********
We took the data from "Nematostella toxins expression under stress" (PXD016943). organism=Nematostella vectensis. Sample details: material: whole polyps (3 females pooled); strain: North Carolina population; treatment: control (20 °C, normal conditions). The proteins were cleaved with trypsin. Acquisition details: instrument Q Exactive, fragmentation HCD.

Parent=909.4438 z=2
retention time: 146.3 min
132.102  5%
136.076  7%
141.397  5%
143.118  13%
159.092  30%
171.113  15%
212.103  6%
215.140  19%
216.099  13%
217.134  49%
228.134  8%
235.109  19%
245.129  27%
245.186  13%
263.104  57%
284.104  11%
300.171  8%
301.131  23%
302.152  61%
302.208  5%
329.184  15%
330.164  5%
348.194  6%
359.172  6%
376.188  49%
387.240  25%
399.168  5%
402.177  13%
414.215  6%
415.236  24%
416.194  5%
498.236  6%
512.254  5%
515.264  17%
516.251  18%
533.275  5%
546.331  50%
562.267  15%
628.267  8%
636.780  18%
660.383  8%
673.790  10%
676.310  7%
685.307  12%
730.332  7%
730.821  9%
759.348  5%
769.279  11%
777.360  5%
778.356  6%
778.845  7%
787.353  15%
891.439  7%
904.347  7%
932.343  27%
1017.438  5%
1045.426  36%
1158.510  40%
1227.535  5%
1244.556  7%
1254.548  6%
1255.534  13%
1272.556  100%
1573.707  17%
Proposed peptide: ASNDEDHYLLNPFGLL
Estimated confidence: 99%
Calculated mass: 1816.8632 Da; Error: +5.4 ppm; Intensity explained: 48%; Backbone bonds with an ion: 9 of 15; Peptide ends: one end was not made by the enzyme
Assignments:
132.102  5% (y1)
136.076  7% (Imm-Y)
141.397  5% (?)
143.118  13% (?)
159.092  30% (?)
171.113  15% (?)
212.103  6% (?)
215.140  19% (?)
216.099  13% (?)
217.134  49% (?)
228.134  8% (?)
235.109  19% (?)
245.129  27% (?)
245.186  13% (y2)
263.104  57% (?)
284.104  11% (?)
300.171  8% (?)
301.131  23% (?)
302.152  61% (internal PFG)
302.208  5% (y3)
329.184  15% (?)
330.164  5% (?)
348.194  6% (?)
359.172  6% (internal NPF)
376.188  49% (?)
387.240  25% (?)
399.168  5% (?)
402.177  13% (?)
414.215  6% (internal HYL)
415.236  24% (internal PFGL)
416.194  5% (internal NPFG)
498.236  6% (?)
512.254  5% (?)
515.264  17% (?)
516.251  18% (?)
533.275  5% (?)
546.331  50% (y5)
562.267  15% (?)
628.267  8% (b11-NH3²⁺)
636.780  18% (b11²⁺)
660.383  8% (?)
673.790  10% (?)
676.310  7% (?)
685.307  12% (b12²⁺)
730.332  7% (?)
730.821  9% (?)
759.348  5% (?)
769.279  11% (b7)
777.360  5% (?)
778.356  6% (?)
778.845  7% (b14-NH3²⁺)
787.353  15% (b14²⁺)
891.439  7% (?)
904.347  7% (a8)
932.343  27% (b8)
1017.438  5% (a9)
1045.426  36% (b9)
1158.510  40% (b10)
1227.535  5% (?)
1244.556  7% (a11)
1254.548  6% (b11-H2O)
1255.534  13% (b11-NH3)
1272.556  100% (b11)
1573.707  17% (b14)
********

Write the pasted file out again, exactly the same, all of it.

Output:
We took the data from "Nematostella toxins expression under stress" (PXD016943). organism=Nematostella vectensis. Sample details: material: whole polyps (3 females pooled); strain: North Carolina population; treatment: control (20 °C, normal conditions). The proteins were cleaved with trypsin. Acquisition details: instrument Q Exactive, fragmentation HCD.

Parent=909.4438 z=2
retention time: 146.3 min
132.102  5%
136.076  7%
141.397  5%
143.118  13%
159.092  30%
171.113  15%
212.103  6%
215.140  19%
216.099  13%
217.134  49%
228.134  8%
235.109  19%
245.129  27%
245.186  13%
263.104  57%
284.104  11%
300.171  8%
301.131  23%
302.152  61%
302.208  5%
329.184  15%
330.164  5%
348.194  6%
359.172  6%
376.188  49%
387.240  25%
399.168  5%
402.177  13%
414.215  6%
415.236  24%
416.194  5%
498.236  6%
512.254  5%
515.264  17%
516.251  18%
533.275  5%
546.331  50%
562.267  15%
628.267  8%
636.780  18%
660.383  8%
673.790  10%
676.310  7%
685.307  12%
730.332  7%
730.821  9%
759.348  5%
769.279  11%
777.360  5%
778.356  6%
778.845  7%
787.353  15%
891.439  7%
904.347  7%
932.343  27%
1017.438  5%
1045.426  36%
1158.510  40%
1227.535  5%
1244.556  7%
1254.548  6%
1255.534  13%
1272.556  100%
1573.707  17%
Proposed peptide: ASNDEDHYLLNPFGLL
Estimated confidence: 99%
Calculated mass: 1816.8632 Da; Error: +5.4 ppm; Intensity explained: 48%; Backbone bonds with an ion: 9 of 15; Peptide ends: one end was not made by the enzyme
Assignments:
132.102  5% (y1)
136.076  7% (Imm-Y)
141.397  5% (?)
143.118  13% (?)
159.092  30% (?)
171.113  15% (?)
212.103  6% (?)
215.140  19% (?)
216.099  13% (?)
217.134  49% (?)
228.134  8% (?)
235.109  19% (?)
245.129  27% (?)
245.186  13% (y2)
263.104  57% (?)
284.104  11% (?)
300.171  8% (?)
301.131  23% (?)
302.152  61% (internal PFG)
302.208  5% (y3)
329.184  15% (?)
330.164  5% (?)
348.194  6% (?)
359.172  6% (internal NPF)
376.188  49% (?)
387.240  25% (?)
399.168  5% (?)
402.177  13% (?)
414.215  6% (internal HYL)
415.236  24% (internal PFGL)
416.194  5% (internal NPFG)
498.236  6% (?)
512.254  5% (?)
515.264  17% (?)
516.251  18% (?)
533.275  5% (?)
546.331  50% (y5)
562.267  15% (?)
628.267  8% (b11-NH3²⁺)
636.780  18% (b11²⁺)
660.383  8% (?)
673.790  10% (?)
676.310  7% (?)
685.307  12% (b12²⁺)
730.332  7% (?)
730.821  9% (?)
759.348  5% (?)
769.279  11% (b7)
777.360  5% (?)
778.356  6% (?)
778.845  7% (b14-NH3²⁺)
787.353  15% (b14²⁺)
891.439  7% (?)
904.347  7% (a8)
932.343  27% (b8)
1017.438  5% (a9)
1045.426  36% (b9)
1158.510  40% (b10)
1227.535  5% (?)
1244.556  7% (a11)
1254.548  6% (b11-H2O)
1255.534  13% (b11-NH3)
1272.556  100% (b11)
1573.707  17% (b14)